Today's News

  • Effort to help Roane’s homeless gains ground

    Family Promise of Roane County is closer to its goal of offering a chance at a new life to homeless families.
    “Four churches have committed as of this week,” said Family Promise chair man Jennifer Watson recently.
    Family Promise hopes to partner with local churches for host facilities to house homeless families and, perhaps, a day center to help them work on issues such as  finding steady work and permanent housing.

  • Former Houston attorney censured in foreclosure

    Bradley County attorney James F. Logan Jr., who represented Leon Houston in his double murder case, received a public censure from the Tennessee Board of Professional Responsibility last week.
    The board oversees the conduct of attorneys. A public censure is a rebuke and warning to an attorney.
    According to the board, Logan violated rules on confidentiality and conflict of interest.

  • A VIEW from LICK SKILLET: Shouldn’t somebody question the numbers?

    Alas, dear reader; as we near property tax paying time it seems that the usual forces are labouring mightily to magnify the extraction they will exact from our respective wallets, pockets, and purses.
    Curiously enough the two major threats come from statistical figures which we have reason to doubt. In this regard we find this quotation from Mark Twain’s autobiography apropos: “...the remark attributed to Disraeli would often apply with justice and force: ‘There are three kinds of lies: lies, damned lies, and statistics.”’

  • Vols support down to ‘T’

    Jeff Brantley is a diehard University of Tennessee Volunteers fan.
    In one way, he may be the most visible fan in Roane County.
    Brantley expresses his devotion so that anyone crossing the Hwy. 58 bridge in Kingston can see it. He has mowed a giant “Power T” on his sweeping hillside over the Tennessee River.

    The symbol emerged for the first time when his daughter suggested he do something special with their large lakeview lot.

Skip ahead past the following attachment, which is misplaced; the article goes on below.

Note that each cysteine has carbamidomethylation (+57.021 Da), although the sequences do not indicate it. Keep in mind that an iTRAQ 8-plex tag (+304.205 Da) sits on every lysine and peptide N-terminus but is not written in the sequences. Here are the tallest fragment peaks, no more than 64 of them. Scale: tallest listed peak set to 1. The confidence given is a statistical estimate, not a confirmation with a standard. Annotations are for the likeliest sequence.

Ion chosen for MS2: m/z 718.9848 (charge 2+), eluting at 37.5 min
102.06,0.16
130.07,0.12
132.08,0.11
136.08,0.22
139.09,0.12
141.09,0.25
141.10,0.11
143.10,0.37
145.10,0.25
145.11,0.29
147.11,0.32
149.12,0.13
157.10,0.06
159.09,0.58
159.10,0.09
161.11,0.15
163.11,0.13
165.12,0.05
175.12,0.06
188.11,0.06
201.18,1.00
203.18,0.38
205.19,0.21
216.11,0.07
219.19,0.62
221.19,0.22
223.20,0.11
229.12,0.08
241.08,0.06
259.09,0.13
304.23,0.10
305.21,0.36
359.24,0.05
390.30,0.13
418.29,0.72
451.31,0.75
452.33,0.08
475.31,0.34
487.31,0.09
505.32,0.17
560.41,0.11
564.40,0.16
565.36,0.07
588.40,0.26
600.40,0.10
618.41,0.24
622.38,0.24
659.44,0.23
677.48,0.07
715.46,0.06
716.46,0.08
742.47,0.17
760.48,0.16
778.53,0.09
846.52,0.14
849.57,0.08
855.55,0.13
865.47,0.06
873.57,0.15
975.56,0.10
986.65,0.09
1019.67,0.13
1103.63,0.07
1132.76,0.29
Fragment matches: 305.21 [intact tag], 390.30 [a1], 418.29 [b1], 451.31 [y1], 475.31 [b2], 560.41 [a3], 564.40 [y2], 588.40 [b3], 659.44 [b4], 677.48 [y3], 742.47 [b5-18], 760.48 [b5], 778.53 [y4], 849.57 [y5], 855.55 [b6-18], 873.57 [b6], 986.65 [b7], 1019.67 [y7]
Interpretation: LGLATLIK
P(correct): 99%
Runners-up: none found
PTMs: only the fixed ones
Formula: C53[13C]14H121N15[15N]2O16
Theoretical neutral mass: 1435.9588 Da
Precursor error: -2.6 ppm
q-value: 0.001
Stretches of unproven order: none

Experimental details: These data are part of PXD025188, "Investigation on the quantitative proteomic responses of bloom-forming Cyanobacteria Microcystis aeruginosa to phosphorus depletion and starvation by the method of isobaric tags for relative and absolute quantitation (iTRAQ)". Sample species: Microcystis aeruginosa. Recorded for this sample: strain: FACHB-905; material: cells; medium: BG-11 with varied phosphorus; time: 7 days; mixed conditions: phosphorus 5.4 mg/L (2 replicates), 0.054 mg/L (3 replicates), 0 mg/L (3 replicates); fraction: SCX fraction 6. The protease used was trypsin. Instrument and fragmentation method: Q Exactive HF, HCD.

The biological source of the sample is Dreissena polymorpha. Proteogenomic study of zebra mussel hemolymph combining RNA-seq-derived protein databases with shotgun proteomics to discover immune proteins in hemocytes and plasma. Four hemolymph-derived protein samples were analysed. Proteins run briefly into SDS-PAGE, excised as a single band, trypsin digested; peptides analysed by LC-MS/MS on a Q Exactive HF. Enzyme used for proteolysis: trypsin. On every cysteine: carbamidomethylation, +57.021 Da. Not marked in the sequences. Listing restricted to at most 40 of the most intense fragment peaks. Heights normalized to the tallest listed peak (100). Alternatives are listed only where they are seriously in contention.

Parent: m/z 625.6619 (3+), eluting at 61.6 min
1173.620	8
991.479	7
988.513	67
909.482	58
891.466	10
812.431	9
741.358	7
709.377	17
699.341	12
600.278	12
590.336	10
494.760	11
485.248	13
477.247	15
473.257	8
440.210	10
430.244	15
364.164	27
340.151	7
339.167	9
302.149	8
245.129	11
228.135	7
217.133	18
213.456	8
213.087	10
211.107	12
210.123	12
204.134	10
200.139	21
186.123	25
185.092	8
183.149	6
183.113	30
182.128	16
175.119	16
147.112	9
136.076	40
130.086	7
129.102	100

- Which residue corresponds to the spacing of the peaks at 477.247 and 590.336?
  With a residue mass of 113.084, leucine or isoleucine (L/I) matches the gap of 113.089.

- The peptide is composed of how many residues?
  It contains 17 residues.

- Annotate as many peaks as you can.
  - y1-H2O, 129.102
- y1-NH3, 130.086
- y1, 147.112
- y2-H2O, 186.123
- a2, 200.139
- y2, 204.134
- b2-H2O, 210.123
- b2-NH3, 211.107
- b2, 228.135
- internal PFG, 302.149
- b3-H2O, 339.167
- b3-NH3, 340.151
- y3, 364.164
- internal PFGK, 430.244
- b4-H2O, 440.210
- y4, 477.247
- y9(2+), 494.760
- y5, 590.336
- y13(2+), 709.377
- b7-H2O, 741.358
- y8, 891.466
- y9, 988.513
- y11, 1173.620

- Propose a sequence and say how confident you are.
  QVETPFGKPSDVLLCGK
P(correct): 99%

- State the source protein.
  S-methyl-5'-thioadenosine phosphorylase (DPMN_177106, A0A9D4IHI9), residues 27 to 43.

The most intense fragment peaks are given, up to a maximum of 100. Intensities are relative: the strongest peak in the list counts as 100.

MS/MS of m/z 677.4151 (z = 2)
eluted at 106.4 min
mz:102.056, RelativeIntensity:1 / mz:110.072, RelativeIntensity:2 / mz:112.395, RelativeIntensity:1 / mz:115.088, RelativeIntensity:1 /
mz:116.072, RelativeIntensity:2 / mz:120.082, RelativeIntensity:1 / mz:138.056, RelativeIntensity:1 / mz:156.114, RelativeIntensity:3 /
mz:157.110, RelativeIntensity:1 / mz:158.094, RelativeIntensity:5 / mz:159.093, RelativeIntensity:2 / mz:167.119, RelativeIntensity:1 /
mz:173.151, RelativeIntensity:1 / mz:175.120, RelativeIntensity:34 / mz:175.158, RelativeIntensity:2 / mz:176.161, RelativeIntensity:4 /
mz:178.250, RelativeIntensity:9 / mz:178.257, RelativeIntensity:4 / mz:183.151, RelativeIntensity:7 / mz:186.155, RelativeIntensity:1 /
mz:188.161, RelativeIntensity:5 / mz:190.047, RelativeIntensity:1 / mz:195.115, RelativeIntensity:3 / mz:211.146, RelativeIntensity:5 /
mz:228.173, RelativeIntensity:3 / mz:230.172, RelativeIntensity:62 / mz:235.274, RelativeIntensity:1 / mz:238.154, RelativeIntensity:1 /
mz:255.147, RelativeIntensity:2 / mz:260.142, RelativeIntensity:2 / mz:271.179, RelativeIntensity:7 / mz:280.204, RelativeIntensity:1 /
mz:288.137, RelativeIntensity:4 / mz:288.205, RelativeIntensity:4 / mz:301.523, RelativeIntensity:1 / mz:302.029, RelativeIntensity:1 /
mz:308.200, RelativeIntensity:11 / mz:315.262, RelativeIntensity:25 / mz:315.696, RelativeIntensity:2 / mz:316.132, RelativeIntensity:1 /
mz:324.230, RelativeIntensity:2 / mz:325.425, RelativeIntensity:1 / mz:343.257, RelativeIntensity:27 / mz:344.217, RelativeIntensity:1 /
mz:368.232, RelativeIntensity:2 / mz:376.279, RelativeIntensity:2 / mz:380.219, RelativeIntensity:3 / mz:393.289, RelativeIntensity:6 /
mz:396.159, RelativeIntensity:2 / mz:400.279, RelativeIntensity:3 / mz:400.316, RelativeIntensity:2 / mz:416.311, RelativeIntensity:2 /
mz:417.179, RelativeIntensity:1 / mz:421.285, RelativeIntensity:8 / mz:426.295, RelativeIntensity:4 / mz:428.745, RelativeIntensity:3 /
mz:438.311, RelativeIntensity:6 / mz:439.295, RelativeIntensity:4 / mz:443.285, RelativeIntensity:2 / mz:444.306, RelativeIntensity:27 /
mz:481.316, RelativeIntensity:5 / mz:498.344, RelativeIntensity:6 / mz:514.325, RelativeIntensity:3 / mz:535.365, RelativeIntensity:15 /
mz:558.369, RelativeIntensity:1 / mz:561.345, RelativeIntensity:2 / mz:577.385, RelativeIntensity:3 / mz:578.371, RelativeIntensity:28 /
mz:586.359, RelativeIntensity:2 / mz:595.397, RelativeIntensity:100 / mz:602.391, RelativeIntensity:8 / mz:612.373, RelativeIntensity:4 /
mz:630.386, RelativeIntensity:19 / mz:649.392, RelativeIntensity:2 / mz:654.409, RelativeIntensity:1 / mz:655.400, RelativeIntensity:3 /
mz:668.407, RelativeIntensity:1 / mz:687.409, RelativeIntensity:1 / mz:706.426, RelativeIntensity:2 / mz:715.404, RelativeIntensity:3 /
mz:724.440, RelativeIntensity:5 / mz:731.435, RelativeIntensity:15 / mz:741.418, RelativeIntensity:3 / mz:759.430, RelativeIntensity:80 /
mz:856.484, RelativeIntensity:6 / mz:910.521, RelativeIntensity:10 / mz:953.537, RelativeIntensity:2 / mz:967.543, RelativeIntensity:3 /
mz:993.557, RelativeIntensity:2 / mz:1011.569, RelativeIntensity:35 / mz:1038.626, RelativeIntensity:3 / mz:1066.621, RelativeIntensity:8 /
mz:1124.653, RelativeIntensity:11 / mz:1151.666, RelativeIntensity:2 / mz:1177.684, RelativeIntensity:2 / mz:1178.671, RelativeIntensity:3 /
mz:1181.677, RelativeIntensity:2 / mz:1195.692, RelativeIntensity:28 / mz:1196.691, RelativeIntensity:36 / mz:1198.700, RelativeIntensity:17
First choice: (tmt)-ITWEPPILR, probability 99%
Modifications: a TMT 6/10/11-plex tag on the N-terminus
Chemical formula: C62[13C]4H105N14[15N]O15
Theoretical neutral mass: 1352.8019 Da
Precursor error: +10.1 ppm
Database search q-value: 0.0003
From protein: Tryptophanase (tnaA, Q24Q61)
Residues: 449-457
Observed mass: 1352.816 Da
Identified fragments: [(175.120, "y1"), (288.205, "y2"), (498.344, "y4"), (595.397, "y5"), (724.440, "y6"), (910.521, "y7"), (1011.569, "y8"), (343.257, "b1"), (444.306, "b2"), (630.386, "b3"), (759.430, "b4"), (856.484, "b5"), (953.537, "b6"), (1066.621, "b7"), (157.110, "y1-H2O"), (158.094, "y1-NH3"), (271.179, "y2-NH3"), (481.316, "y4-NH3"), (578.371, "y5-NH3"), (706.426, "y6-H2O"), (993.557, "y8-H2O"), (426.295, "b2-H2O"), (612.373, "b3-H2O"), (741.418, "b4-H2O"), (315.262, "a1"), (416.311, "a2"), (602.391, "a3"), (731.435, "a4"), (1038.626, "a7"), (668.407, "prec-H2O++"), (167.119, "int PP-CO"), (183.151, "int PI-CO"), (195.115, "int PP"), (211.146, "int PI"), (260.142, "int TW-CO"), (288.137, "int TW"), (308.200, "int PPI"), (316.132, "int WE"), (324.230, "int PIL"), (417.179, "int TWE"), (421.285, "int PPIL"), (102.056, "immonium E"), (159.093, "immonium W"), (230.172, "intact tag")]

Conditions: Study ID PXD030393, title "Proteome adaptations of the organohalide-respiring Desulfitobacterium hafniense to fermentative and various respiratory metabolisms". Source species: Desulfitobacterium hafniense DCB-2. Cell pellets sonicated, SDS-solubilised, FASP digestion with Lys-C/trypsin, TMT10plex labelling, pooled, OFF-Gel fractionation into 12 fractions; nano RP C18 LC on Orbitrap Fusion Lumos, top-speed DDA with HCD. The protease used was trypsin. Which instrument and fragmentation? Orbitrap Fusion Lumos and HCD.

• Morgan evades statutory rape through time limit

    The District Attorney General’s Office issued a statement this week explaining why Roane County Property Assessor David Morgan isn’t being charged with statutory rape for impregnating a 16-year-old when he was 27.
    “In this case with the ‘statutory rape’ occurring sometime in 1996, the statute of limitations for prosecution has long expired,” the press release said.
    The mother, Melissa Everts, is now 33 years old and living in Illinois.

  • Road chief offering a helping hand
  • Father, son charged with statutory rape

    A father and son have been indicted by the Roane County grand jury for alleged sexual crimes.
    George William Miles Sr. faces six counts of statutory rape by an authority figure.
    His son, George William Miles Jr., faces six counts of aggravated statutory rape. 
    Miles Sr., 72, and Miles Jr., 49, have both been arrested on the charges and released from custody, according to Roane County Jail records.

    Several of the indictments returned by the grand jury this week were for alleged sexual crimes. 

  • McClure DUI heads to criminal court now

    Kingston City Councilman Kevin McClure was indicted by the Roane County grand jury on Monday on a charge of driving under the influence.  
    The charge stems from a May 22, 2012, incident on Ladd Wright Road. McClure was reportedly found unresponsive in his vehicle, while the engine was running.

  • Coats for Cold effort begins

    The 19th annual Coats for the Cold campaign is set to kick off next week.
    Roane County Road Superintendent Dennis Ferguson, who began the effort more than a decade ago as state representative, is asking residents  to check their closets for coats and jackets to help those in need stay warm this winter.
    Donations may be dropped off during business hours starting on Halloween, Oct. 31, at one of five collection sites:
    • United Community Bank, Kingston.
    • Midtown Professional Pharmacy in Physicians Plaza, Midtown.

  • Looseleaf Laureate: Fall color coming in dribs – and drabs

     I have been to the mountain, and I come back bearing news.
    Despite the lifeless coloration of many trees here in Roane County, some places are beginning to see some of those reds, golds and oranges that make autumn so festive.
    I had just about given up on the seasonal eye candy this year.

    Most of the leaves on my big maple are muddy green and brown. The usual vibrant yellow is nowhere to be found.
    The same is true of the red maple down the road.